Author Topic: Getting the most from your Dremel  (Read 10699 times)

Offline mklotz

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Getting the most from your Dremel
« on: July 24, 2012, 10:11:16 PM »
The Dremel is a wonderful, versatile tool in the hobbyist's workshop. While it's meant to be a hand-held tool, I often find it far more comfortable to bring the work to the tool rather than vice-versa.

To that end, I built this jig to hold the tool.



The plastic grip that clamps the Dremel was removed from a Dremel router attachment*. Without modification, it was attached to a baseplate - thus it can be returned to the router jig when needed. The baseplate has a 1/2" square aluminum 'backbone' which can be conveniently gripped in the bench vise when the tool is used.

Attached to the end of backbone is a small adjustable table. In addition to sliding along the backbone, it can be adjusted in height and tilted to various angles. The table has a slot milled into it into which various sliding accessories can fit.

This (staged) shot shows how the jig mounts in a vise (small vise used for clarity - my bench vise was too messy for photography) and how the accesory table tilts. Also, one of the sliding accessories is shown positioned on the tilting table.



Here are some of the accessories. Bottom left is a cutoff guide. For cutting small rod, tubing or screws, the workpiece is held against the aluminum fence and the adjustable depth stop with the bit to be cut off projecting to the left. The whole assembly is then slid along the table guide groove into a cutoff disk mounted in the Dremel. Makes very nice neat, well-contolled cuts.

Lower right is a sliding protractor table. The protractor arm is settable to a variety of angles and locks in place with a small brass pin. Angled cutoffs are possible with this although its primary use is, in concert with the table tilting, to produce compound angles on the 1/8" HSS specialty tool bits I grind for making obscure parts.



The jig shown at the top is a sanding table. It attaches to the backbone as shown in the photo below,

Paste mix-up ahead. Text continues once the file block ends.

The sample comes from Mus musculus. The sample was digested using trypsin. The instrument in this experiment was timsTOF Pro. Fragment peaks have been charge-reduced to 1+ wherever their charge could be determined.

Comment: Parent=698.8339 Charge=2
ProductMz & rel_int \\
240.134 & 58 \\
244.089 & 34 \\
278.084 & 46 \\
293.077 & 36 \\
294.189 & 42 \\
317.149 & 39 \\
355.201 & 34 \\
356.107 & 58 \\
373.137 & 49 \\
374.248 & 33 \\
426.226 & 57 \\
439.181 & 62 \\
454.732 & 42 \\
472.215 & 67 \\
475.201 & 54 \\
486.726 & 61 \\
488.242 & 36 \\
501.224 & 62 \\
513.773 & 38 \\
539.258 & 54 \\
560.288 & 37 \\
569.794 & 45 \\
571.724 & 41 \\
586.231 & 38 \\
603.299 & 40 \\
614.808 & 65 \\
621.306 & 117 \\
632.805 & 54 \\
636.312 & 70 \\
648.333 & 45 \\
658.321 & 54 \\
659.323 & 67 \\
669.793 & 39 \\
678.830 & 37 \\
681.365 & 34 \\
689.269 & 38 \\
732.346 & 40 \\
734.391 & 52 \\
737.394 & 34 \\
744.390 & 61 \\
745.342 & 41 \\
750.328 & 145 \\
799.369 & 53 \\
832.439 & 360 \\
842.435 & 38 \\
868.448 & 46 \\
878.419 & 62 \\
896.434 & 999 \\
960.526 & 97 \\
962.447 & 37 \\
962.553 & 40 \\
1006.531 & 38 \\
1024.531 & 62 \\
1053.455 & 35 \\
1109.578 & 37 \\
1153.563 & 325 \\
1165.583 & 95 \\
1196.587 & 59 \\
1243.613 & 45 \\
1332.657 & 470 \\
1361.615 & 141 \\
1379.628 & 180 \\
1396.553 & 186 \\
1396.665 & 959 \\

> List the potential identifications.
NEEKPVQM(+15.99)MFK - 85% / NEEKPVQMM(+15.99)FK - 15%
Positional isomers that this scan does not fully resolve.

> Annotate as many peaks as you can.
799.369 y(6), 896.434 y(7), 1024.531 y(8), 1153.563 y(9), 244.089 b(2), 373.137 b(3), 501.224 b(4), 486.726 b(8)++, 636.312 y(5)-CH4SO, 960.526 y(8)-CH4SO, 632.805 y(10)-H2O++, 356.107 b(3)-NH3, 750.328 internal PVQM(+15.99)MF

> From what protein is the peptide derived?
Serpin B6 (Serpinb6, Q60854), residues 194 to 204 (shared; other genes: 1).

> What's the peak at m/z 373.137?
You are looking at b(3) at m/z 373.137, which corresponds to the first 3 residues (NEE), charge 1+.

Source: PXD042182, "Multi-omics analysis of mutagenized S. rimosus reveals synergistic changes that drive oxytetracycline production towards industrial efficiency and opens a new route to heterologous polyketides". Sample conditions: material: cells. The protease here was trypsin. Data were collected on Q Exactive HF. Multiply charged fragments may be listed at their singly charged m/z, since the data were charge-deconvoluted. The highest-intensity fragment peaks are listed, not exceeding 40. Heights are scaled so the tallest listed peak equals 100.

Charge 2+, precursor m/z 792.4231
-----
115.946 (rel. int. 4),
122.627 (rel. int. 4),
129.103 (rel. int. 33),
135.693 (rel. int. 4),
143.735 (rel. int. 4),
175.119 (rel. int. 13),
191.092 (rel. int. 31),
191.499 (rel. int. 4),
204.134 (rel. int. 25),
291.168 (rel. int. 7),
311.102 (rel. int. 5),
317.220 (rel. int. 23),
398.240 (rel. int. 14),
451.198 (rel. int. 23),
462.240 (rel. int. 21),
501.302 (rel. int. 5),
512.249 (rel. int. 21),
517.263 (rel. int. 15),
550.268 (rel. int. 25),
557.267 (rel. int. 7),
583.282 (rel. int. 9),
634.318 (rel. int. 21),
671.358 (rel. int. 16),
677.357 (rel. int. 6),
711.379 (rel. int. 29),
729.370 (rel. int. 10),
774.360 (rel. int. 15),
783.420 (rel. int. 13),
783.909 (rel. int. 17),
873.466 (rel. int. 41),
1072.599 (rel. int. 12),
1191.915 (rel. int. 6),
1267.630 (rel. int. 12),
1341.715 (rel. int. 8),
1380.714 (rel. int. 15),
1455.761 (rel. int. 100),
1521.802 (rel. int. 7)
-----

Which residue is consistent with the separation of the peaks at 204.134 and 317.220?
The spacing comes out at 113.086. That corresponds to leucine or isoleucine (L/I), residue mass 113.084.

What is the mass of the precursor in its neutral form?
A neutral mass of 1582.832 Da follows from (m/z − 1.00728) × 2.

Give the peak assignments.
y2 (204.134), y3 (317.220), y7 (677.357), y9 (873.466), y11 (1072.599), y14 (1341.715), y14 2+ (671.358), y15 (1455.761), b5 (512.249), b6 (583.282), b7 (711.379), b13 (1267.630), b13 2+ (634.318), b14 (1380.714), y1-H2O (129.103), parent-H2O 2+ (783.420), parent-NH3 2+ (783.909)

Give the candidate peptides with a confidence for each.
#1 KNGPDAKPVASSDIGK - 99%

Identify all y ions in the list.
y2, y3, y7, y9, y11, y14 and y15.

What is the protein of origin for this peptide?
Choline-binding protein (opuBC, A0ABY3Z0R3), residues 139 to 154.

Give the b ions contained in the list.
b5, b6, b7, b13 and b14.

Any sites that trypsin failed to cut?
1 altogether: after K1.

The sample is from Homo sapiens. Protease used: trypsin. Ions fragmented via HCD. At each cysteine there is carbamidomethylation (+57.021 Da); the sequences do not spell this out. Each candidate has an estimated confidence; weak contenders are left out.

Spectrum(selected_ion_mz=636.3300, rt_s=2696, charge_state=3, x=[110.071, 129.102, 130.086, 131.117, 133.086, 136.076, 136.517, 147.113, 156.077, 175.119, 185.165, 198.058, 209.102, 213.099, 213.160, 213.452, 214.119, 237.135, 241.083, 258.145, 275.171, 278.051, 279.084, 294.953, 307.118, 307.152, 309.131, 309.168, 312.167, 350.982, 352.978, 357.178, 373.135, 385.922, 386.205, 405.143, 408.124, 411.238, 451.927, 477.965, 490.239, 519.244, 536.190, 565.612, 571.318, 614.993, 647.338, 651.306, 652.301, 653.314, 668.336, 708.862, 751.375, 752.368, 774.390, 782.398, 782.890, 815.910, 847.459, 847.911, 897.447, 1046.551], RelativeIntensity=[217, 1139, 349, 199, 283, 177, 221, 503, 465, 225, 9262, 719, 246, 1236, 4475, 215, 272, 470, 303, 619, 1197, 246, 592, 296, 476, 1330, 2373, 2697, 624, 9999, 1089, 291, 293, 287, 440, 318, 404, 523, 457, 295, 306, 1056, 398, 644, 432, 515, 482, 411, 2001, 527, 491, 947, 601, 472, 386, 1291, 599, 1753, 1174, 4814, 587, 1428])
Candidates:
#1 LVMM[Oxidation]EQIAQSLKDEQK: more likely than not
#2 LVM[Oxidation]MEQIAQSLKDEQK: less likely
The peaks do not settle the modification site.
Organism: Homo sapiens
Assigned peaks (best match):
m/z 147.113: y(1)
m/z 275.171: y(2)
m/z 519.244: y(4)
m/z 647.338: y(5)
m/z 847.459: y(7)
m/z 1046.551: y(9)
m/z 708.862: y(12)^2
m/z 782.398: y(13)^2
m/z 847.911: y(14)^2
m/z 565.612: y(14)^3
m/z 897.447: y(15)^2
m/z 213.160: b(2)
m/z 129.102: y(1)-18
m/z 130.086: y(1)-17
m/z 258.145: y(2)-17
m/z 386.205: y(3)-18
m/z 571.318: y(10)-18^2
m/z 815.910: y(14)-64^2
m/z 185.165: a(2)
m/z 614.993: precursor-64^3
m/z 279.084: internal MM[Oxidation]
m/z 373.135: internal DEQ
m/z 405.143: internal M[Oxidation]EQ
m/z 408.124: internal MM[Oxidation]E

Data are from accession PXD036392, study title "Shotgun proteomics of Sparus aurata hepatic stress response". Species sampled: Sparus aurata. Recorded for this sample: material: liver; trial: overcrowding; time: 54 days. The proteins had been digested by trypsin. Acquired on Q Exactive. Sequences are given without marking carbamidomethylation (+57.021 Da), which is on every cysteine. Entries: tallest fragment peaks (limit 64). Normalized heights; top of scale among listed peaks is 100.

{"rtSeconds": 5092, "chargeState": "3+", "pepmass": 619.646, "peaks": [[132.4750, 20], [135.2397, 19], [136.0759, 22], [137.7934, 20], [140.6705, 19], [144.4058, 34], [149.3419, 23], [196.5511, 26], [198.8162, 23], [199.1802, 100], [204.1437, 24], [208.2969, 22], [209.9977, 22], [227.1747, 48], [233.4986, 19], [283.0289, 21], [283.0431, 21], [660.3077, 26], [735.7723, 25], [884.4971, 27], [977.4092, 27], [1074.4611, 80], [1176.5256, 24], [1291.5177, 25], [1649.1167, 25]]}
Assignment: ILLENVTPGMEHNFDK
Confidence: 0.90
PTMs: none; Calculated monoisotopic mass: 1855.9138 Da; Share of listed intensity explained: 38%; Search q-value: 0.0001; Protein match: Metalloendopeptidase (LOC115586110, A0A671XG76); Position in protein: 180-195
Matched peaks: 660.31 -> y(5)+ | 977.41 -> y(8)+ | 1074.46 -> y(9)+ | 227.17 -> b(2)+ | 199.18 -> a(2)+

and a sanding drum projects up through the hole. When this is used, the backbone is held vertically in the vise and the plate through which the drum projects acts as a small table. By using very small sanding drums, this arrangement can do a lot of the work one might more conventionally use a filing machine to achieve.
Shown in front is a bushing which reduces the diameter of the hole when smaller sanding drums are used. (Too much clearance around the drum can cause tiny parts to go walk-about.)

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* Since I built this, Dremel has marketed an accesory that consists of a tool holder that fits into a universal ball joint base (similar to a Panavise base).
It may be easier to adapt this tool holder to the jig described above than use the holder from the router jig that I employed. Incidentally, this new accesory is quite useful in its own right, especially so for freehand activities like deburring.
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Regards, Marv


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Troutsqueezer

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Re: Getting the most from your Dremel
« Reply #1 on: July 24, 2012, 10:51:43 PM »
Since those little wheels break at the slightest amount of sideways movement, that setup is pretty slick. Screen captured. Thanks.

Offline mklotz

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Re: Getting the most from your Dremel
« Reply #2 on: July 24, 2012, 11:32:21 PM »
Dremel (among others) now sells a somewhat thicker, larger diameter, reinforced cutoff wheel.  Much less delicate, it acts like a miniature angle grinder cutoff wheel.  Get some.  You'll be glad you did.

Alternatively, HF and the other usual suspects sell diamond coated cutoff wheels.  I haven't used mine much (mostly on glass) but, when I have, they're worked reasonably well.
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Regards, Marv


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